Freedom Plaza:
Freedom Plaza is a great place to see large plantings of several very showy natives in full flower: Joe Pye Weed, Eared Coneflower, and Spotted Bee Balm. All three of these species were swarming with bees, butterflies, and other insect pollinators. 

Eared Coneflower

Joe Pye Weed (with Tiger Swallowtail)

Spotted Bee Balm
Joe Pye Weed greeted us as we arrived at the plaza, its huge, pinkish-purple inflorescences crowned with both male and female yellow tiger swallowtail butterflies.
Just past the Joe Pye Weed is a stand of the tall, rare Eared Coneflowers. Typically found growing on sand bars and stream banks, they appear to be thriving in the dry soil at the base of the Freedom Plaza wall. It’s often the case that “wetland plants” will thrive in upland garden settings, and in nature are confined to wetlands because there are fewer plant competitors. 

Butterfly Weed
We saw a couple of small plants of Butterfly Weed, a member of the milkweed genus, sporting some late-flowering orange blossoms. Milkweeds are essential to the life cycle of Monarch butterflies, its leaves exclusively providing food to the Monarch larvae (caterpillars). The leaves are full of a milky latex that contain toxic glycosides that the caterpillars take up and later pass to the adult butterfly during metamorphosis. Birds quickly learn to leave these adults alone because the toxins will make them sick or even kill them. Ironically, the one milkweed species that lacks the toxic latex is the one named Butterfly Weed. Even so, it is still used by the Monarch as a host plant for its larvae. The adult Monarchs that result from these caterpillars are not particularly toxic but are avoided by birds who have learned to avoid Monarchs in general.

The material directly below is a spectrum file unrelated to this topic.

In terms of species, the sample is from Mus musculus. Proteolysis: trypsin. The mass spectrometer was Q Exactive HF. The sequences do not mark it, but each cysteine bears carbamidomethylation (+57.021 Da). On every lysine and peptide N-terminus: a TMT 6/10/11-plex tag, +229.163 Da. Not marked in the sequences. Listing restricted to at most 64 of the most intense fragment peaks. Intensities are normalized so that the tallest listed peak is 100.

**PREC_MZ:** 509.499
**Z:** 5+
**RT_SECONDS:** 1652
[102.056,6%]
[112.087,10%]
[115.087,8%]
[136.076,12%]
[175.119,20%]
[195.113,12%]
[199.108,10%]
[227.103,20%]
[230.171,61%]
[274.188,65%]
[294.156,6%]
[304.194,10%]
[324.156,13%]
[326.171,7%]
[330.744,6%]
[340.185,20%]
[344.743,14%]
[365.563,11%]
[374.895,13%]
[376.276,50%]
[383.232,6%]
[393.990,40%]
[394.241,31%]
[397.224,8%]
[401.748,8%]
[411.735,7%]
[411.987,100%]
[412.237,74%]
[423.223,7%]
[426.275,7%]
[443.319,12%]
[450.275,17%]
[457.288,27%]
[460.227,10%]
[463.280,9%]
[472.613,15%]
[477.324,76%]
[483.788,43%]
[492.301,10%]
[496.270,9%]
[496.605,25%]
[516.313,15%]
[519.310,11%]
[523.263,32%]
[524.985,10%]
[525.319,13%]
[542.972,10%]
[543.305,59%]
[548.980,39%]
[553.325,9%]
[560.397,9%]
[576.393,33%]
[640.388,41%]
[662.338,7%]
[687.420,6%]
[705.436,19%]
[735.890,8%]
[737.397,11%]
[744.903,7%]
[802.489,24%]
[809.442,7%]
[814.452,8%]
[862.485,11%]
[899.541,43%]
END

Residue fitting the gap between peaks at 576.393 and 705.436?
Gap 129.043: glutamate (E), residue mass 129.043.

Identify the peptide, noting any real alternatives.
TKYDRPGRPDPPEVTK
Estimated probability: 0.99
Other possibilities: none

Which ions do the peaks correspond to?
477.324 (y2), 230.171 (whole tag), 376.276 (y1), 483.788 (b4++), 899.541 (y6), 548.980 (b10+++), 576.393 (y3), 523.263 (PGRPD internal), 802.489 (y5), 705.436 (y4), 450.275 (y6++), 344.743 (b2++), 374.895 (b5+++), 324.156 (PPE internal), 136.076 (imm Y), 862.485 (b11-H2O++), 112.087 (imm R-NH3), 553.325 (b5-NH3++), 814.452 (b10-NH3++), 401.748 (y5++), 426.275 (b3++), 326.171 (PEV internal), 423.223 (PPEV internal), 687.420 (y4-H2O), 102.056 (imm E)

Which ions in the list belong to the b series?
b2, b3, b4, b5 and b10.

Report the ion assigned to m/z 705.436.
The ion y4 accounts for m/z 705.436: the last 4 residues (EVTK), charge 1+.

Herb and Physic Garden:
Clearwing Moth nectaring on Cleome (note the proboscis inserted in the flower)
A Clearwing Moth was busy nectaring on the flowers of Cleome, or Spider Plant, a showy plant native to southern South America. Meanwhile, a Ruby-throated Hummingbird zoomed around, seeming impatient while the moth and the ramblers had their fill.

SUMMARY OF OBSERVED SPECIES:
Japanese parasol mushroom
Coprinus sp.
Narrow-leaved Ironweed
Vernonia angustifolia
Obedient Plant
Physostegia virginiana
Pawpaw tree
Asimina triloba
Turk's cap Hibiscus
Malvaviscus arboreus
Camphor weed
Pluchea camphorata
Soft Rush
Juncus effusus
White-topped Pitcher Plant
Sarracenia leucophylla
Hybrid pitcher plant
"Scarlet Belle"
Flatsedge
Cyperus sp.
Marianna or Pale Meadow Beauty
Rhexia mariana
Virginia Meadow Beauty
Rhexia virginica
Yelloweyed Grass
Xyris sp.
Seedbox
Ludwiga alternifolia
Dwarf St. John's Wort
Hypericum mutilum
Round-leaved Thoroughwort
Eupatorium rotundifolium
Ogeechee Lime
Nyssa ogeche
Poor Joe
Diodella teres
Blue Curls
Trichostema dichotomum
Winged Sumac
Rhus copallinum
Joe Pye Weed
Eutrochium fistulosum
Eared Coneflower
Rudbeckia auriculata
Spotted Beebalm
Monarda punctata
Buttefly Weed
Asclepias tuberosa
Onion
Allium sp.
Clearwing moth
Hemaris thysbe
Cleome, Spider Plant
Cleome hassleriana

Saturday, August 19, 2017

Ramble Report August 17 2017



Today's Ramble was led by Dale Hoyt.
The photos in this post, except where noted, came from Don's Facebook album (here's the link).
Today's post was written by Dale Hoyt.
29 Ramblers met today.
Announcements:
1.     Sandy Creek Nature Center begins trail guide training at the end of August. If you enjoy working with children and want to help cure Nature Deficit Disorder this is a

Saturday, August 12, 2017

Ramble Report August 10 2017




Today's Ramble was led by Linda Chafin.
The photos in this post, except where noted, came from Don's Facebook album (here's the link).
Today's post was written by Linda Chafin.
26 Ramblers met today.
Announcements:
1) Last week our fellow Rambler, George, passed away after a brief illness. George had the keenest eye of all our Ramblers, including the young ones. He also volunteered as a trail guide at Sandy Creek Nature Center. We will miss him.
2) Gary informed us that our effort to obtain a row of seats at Cine is a success. We now have a row of twelve seats and two more, wrapped around one of the row ends. Thanks to everyone who made this possible.
3) Don announced that he will be leading a Nature Ramble at the Coweeta Hydrologic Laboratory the second weekend in September, most likely on the Saturday. Details to follow.
Today's reading: Linda read excerpts from a Mary Oliver poem, “Work,” from her book The Leaf and the Cloud.